Restoration Potential: Readily adapts to anthropogenic structures for nesting and roosting; therefore likely to establish in new or historic localities with the construction of buildings that provide sunlight-excluding, vertical, rough-surfaced shafts.
Preserve Selection and Design Considerations: Suitable nesting habitat includes appropriate nest structures (vertical shafts that exclude sunlight) and an abundance of flying insect prey. Minimum area requirements are unknown, although known to forage a mile (1.6 km) or more from the nest (Fischer 1958).
Management Requirements: Dark, vertical shafts having rough interior surfaces that facilitate roosting (e.g., chimneys, hollow trees) are essential for nesting and roosting. Chimneys with smooth surfaces (e.g., metal flue pipe) should be capped to prevent swift entrapment. Chimneys should be kept free of creosote (clean before birds return from wintering grounds) as creosote build-up increases the likelihood of nest detachment from the chimney wall. The chimney damper should be kept closed during the nesting season to prevent swifts from entering the building (Kyle and Kyle 1999).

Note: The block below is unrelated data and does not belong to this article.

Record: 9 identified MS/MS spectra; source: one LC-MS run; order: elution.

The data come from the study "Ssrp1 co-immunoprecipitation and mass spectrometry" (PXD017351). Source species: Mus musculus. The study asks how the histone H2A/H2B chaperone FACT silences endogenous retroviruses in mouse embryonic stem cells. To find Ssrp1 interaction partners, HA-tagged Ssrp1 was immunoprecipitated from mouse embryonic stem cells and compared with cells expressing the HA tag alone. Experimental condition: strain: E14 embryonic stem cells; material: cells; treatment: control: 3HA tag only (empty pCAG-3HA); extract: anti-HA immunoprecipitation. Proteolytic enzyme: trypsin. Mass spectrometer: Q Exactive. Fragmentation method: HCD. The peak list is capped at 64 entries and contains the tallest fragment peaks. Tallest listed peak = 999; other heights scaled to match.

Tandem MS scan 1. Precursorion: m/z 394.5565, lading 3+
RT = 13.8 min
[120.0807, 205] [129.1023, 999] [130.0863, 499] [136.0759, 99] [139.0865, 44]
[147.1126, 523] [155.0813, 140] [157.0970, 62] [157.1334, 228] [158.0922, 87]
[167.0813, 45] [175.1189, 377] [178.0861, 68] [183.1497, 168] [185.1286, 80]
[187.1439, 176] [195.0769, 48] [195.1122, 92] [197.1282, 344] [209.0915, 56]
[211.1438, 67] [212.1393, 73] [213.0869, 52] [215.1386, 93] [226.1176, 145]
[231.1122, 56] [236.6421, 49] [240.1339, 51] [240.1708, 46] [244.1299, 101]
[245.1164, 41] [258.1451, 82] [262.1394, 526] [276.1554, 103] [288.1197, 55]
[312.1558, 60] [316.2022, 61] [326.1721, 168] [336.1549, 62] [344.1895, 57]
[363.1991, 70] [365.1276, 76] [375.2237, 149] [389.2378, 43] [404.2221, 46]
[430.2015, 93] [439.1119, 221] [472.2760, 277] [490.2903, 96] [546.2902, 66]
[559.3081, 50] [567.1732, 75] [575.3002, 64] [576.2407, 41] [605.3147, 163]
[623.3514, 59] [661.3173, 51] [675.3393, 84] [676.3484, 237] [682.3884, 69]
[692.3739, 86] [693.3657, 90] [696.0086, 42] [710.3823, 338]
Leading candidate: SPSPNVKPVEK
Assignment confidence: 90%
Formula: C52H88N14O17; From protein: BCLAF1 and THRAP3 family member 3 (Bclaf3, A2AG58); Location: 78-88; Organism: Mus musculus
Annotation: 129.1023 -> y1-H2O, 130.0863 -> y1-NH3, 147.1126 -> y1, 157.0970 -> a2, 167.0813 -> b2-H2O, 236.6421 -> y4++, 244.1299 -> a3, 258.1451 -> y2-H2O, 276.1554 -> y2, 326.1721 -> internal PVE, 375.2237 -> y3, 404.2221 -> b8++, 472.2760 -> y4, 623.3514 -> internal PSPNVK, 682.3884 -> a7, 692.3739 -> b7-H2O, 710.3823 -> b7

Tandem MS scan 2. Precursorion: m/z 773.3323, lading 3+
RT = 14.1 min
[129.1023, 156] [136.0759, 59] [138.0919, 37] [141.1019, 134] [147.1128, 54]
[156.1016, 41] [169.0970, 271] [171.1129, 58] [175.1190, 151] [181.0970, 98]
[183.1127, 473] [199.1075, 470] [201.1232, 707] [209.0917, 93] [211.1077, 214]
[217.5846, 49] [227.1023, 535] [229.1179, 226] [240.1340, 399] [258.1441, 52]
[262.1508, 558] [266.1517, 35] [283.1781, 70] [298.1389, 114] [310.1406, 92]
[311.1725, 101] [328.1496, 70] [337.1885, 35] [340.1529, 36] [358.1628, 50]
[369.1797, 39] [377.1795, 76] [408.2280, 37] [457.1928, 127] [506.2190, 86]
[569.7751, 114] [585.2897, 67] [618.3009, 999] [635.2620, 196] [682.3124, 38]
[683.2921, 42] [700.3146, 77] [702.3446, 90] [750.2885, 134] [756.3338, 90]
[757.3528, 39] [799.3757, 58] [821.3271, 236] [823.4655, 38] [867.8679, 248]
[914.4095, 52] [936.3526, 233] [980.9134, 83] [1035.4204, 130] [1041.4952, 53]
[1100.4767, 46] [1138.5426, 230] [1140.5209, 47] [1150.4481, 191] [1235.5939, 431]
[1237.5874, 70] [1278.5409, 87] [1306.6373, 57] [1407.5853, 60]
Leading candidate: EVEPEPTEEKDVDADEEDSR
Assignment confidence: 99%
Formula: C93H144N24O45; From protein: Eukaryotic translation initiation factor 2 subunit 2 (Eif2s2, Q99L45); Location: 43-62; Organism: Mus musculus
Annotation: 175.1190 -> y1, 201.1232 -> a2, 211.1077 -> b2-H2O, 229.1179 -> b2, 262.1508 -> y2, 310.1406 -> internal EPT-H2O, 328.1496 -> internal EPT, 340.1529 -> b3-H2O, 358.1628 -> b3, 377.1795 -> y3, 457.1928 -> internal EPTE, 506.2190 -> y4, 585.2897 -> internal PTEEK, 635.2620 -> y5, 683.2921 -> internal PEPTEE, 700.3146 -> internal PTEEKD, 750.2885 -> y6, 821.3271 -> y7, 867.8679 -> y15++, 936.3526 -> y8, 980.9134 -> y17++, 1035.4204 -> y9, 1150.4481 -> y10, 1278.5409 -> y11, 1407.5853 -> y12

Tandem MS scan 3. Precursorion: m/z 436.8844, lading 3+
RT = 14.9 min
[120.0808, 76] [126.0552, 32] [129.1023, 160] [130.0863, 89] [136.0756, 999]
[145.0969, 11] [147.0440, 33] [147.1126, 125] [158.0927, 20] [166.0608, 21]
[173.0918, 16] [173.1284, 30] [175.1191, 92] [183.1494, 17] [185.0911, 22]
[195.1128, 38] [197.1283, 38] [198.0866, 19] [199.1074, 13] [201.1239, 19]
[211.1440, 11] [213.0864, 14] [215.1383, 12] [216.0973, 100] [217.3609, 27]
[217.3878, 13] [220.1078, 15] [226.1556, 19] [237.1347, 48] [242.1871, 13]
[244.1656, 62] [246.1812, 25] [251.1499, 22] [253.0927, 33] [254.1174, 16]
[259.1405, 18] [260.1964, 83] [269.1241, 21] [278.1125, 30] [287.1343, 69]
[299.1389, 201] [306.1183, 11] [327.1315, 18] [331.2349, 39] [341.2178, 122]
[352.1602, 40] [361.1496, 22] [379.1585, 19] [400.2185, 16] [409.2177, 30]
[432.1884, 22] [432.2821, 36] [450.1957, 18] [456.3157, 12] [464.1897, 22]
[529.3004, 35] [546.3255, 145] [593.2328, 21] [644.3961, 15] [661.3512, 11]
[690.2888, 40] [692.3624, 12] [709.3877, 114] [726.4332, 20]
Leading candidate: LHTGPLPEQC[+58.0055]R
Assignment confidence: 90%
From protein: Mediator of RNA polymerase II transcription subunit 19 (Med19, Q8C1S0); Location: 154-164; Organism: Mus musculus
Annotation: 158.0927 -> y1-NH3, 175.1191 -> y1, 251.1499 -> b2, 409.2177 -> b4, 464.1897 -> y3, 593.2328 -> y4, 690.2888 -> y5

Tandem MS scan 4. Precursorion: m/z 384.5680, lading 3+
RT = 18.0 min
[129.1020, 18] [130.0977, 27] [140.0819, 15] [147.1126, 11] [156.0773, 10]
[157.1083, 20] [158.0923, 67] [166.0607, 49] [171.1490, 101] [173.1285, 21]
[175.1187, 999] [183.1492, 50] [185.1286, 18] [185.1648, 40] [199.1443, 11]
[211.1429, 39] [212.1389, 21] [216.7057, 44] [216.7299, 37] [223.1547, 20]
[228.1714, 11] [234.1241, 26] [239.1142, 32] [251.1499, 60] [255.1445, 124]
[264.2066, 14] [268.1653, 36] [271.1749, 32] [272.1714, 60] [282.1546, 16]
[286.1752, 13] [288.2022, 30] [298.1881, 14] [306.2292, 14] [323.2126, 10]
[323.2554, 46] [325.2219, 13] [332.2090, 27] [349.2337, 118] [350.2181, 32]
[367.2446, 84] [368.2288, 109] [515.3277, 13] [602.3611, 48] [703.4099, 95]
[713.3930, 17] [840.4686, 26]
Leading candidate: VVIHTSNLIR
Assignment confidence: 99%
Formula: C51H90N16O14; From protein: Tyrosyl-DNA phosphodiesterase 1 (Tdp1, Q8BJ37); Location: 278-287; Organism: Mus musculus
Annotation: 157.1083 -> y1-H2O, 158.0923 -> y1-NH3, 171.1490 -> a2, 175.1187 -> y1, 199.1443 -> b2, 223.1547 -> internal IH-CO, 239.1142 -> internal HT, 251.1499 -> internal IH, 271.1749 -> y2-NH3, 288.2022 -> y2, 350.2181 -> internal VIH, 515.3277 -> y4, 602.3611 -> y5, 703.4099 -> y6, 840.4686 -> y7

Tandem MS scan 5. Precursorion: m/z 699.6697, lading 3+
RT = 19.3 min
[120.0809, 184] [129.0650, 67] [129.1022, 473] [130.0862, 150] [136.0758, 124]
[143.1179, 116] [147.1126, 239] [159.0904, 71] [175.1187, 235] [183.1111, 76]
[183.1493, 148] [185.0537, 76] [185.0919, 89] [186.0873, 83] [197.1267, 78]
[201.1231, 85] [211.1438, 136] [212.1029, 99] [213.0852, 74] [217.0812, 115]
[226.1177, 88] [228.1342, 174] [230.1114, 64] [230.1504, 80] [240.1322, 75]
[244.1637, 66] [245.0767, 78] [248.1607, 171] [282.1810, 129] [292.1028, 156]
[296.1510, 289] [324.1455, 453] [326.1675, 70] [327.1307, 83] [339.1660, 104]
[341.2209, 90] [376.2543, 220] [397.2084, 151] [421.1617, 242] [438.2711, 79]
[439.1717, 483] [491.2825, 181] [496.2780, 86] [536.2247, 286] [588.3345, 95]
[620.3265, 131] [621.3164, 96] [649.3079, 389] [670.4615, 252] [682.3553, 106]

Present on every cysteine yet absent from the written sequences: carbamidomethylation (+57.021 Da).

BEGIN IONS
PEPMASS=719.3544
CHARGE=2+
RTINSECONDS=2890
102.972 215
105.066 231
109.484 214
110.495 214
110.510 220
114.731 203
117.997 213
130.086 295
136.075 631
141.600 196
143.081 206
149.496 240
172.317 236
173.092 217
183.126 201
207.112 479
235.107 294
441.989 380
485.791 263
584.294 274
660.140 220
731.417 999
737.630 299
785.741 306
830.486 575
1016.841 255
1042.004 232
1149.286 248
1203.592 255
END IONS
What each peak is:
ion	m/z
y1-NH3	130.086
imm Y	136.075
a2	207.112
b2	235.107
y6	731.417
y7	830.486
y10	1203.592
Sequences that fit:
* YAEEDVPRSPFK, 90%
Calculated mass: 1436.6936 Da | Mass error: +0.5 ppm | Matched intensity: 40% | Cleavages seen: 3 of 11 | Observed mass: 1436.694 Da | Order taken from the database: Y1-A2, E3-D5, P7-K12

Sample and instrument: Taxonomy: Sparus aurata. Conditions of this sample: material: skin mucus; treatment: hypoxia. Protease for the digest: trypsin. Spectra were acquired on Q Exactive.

Management Research Needs: Determining trends in the use of chimney screening and the construction of new homes having chimneys with rough interior surfaces would be useful in assessing breeding habitat availability. Need to study winter ecology, determine the influence of flying insect abundance and unseasonably cold or prolonged wet weather on reproductive success, and research design and construction of artificial nest sites. Need to identify important factors that regulate populations, including any impact the use of insecticides may have on reproductive success or survival.
Biological Research Needs: Winter ecology needs study.